“Campaign finance reports filed last night for the Congressional race in Minnesota’s 4th district showed first time candidate Amane Badhasso outraising 22 year incumbent Betty McCollum. McCollum reported raising $218,212.17 from September 1st to December 31st of 2021, compared to Badhasso’s haul of $308,218. Additionally, McCollum received $99,900 in PAC contributions, while Badhasso’s contributions came from grassroots donors.”
Sixth District Rep. Tom Emmer (R) has been big on cryptocurrency for a while now, and has been pushing for other members of Congress to accept crypto’s growing presence in the U.S. and start crafting legislation to regulate it and make the U.S. a haven for crypto miners.
This week, during an appearance on the web show “The Best Business Show,” Emmer said he would be open to receiving a portion of his congressional salary in Bitcoin.
“I wanna make it clear: I wouldn’t restrict Bitcoin … The idea that we can start to bring crypto into the mainstream, whether it’s by converting some of our salary to that or by allowing organically … I think if we allow this to be the opportunity, I think yes, I would take advantage of it.”
Some members of Congress (including Emmer) already accept campaign donations in Bitcoin, so perhaps salary is the next step. I could see it happening at a tech company; however I doubt Congress will be one of the first places to start issuing salaries in cryptocurrency.
Stauber creates bill to stop federal COVID-19 relief
Eighth District Republican Rep. Pete Stauber introduced the Stop Disincentivizing Work Act this week, a bill that would prevent federal COVID-19 funding from being used to create “long term government handout programs.” Stauber pointed to the guaranteed basic income pilot programs being implemented in Minneapolis and St. Paul. Minnesota’s other three Republican representatives, Jim Hagedorn, Tom Emmer and Michelle Fischbach, are cosponsors of the bill.
“I have heard firsthand accounts from countless small businesses [sic] owners who are struggling to find workers to fill their job openings,” Stauber said in a press release announcing the bill. “This massive labor shortage was a preventable problem caused by policies that disincentivized work. Federal dollars cannot be going towards programs that will only exacerbate this problem. It is far past time we fully reopen our economy and get people back to work. I will not sit by as Democrats across the nation continue to pay able-bodied people with our taxpayer dollars not to work.”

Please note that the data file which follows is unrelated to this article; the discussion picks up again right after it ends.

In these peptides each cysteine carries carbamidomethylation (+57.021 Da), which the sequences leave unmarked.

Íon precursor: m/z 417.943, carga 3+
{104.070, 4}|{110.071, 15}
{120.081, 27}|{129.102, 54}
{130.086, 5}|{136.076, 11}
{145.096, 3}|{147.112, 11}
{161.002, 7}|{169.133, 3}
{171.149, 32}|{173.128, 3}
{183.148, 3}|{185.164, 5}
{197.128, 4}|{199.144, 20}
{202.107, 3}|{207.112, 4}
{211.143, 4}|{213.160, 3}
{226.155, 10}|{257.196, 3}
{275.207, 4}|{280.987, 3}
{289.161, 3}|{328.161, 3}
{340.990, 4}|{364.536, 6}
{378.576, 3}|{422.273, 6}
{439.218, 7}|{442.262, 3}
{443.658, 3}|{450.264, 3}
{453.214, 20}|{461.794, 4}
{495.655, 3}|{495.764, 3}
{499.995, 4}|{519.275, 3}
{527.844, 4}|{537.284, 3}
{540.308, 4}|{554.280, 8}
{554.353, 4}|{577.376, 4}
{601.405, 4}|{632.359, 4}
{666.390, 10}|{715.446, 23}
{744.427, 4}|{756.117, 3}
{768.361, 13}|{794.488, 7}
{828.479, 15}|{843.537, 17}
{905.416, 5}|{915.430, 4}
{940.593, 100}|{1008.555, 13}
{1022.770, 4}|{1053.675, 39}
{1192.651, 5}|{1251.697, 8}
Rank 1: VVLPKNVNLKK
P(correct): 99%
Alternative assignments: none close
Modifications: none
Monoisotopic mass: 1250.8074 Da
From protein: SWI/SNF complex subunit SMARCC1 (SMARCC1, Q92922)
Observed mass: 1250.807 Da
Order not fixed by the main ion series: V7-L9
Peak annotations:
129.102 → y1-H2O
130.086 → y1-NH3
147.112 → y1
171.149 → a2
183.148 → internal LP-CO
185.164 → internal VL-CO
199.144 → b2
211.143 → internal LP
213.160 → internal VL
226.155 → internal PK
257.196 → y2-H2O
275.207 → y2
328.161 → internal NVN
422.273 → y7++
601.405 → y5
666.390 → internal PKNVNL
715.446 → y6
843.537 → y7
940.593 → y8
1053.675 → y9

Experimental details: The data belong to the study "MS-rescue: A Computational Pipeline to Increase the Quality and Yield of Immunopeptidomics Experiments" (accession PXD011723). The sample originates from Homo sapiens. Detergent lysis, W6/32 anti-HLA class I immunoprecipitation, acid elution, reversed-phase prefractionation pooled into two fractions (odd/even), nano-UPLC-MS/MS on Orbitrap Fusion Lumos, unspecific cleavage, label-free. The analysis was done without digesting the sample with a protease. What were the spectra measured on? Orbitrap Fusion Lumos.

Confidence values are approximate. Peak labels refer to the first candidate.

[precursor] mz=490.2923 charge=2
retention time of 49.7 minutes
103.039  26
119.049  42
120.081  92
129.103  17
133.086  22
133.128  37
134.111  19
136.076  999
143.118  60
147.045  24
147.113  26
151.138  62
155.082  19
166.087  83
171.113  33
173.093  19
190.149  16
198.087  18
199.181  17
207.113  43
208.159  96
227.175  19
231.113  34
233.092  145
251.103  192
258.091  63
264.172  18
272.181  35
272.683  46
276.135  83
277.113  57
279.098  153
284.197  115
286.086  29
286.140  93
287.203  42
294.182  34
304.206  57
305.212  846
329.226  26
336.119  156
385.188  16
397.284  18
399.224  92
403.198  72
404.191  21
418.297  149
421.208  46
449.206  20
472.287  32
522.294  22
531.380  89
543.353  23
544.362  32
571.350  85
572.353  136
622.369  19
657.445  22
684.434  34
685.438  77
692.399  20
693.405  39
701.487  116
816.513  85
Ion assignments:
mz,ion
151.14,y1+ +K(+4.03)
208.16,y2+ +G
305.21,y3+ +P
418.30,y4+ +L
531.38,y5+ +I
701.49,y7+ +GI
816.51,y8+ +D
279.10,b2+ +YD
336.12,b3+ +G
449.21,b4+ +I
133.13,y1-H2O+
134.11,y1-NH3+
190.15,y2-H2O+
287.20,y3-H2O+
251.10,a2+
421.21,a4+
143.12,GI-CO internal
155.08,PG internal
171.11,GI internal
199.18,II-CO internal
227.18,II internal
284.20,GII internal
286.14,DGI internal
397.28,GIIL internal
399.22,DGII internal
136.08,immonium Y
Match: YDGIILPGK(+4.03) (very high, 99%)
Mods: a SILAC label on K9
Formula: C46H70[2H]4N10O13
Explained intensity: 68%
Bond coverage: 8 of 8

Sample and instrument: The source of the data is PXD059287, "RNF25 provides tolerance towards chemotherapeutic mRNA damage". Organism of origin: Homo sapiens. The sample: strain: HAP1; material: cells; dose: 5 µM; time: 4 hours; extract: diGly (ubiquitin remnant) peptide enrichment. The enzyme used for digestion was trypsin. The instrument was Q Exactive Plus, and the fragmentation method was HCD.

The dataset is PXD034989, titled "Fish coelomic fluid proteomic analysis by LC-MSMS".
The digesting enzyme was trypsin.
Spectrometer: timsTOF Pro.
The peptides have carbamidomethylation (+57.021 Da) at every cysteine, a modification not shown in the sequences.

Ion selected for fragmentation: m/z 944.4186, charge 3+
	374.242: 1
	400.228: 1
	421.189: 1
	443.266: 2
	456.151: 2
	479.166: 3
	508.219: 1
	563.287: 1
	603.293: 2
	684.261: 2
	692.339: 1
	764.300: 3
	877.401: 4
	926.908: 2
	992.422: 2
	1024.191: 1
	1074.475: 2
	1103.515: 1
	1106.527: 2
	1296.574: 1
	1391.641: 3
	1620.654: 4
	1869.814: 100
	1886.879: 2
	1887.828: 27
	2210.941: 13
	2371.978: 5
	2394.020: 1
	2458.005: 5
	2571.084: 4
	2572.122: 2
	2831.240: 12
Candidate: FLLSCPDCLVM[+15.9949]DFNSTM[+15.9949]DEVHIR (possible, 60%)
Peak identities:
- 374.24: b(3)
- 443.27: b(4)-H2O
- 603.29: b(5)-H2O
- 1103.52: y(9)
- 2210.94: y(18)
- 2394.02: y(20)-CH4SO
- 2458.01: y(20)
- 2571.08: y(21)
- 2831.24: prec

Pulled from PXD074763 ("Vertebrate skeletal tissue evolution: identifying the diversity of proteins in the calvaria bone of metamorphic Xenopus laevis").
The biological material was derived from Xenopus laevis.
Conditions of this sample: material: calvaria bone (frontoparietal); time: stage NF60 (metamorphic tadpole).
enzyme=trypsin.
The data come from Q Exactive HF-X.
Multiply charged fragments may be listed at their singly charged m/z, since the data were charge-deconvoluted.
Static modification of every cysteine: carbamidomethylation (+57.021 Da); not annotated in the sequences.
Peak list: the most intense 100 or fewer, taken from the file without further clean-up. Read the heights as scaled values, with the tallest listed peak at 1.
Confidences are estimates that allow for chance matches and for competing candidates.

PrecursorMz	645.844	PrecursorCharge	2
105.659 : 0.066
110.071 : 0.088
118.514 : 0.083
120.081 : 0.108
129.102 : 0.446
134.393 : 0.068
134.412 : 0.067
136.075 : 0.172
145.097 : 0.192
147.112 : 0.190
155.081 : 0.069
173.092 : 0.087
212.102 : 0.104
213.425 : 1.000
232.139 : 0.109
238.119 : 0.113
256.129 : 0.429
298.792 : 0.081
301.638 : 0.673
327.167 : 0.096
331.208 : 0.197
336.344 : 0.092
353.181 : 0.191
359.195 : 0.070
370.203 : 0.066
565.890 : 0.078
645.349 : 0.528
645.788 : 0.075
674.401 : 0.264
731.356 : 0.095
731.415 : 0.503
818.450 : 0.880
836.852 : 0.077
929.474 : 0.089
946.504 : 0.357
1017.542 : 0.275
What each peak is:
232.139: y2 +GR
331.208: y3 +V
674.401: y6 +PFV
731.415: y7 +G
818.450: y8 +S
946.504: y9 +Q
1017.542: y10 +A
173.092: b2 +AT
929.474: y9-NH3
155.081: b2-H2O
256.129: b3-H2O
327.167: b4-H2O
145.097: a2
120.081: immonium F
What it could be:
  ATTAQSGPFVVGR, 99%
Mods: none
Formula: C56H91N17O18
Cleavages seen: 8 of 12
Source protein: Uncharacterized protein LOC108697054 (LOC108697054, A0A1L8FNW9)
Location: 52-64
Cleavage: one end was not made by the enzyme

The St. Paul People’s Prosperity Guaranteed Income pilot program launched in 2020 and provides 150 families with $500 per month for 18 months and is designed to help low-income families with children and people living with disabilities.
What I’m reading
- “Read the books that schools want to ban,” The Atlantic. Some schools around the country have begun to ban books or put them on watch lists, with many of the books dealing with ethnicity and LGBTQ+ issues. If you’ve been wondering about which books are on ban lists now or why schools might want to get rid of them, this is a pretty interesting list. Harper Lee’s “To Kill a Mockingbird” is one said book. Personally, I remember this book doing a lot to shape how I viewed the world when I was a kid. If you want to rebel against current-day book bannings, check out the books on this list.
- “Do animals understand what it means to die?” Vice. At the risk of being morbid, I’m recommending this fascinating look into the psyche of animals and how they deal (or don’t deal) with the concept of death. It’s fairly common that many species of animals understand when another is dead, but only a few species — primarily primates — have been studied enough to know that they sometimes perform rituals or express emotion after the death of another member of their group.
That’s all from me this week. Thanks for reading. As always, please feel free to send any questions, comments or books you’re trying to read this month to email@example.com, or find me on Twitter at @byashleyhackett.
Editor’s note: An earlier version of D.C. Memo indicated a drone strike killed ISIS leader Abu Ibrahim al-Hashimi al-Purayshi. That is incorrect, as it was a ground forces operation and officials say the ISIS leader killed himself and others – including civilians – with a bomb.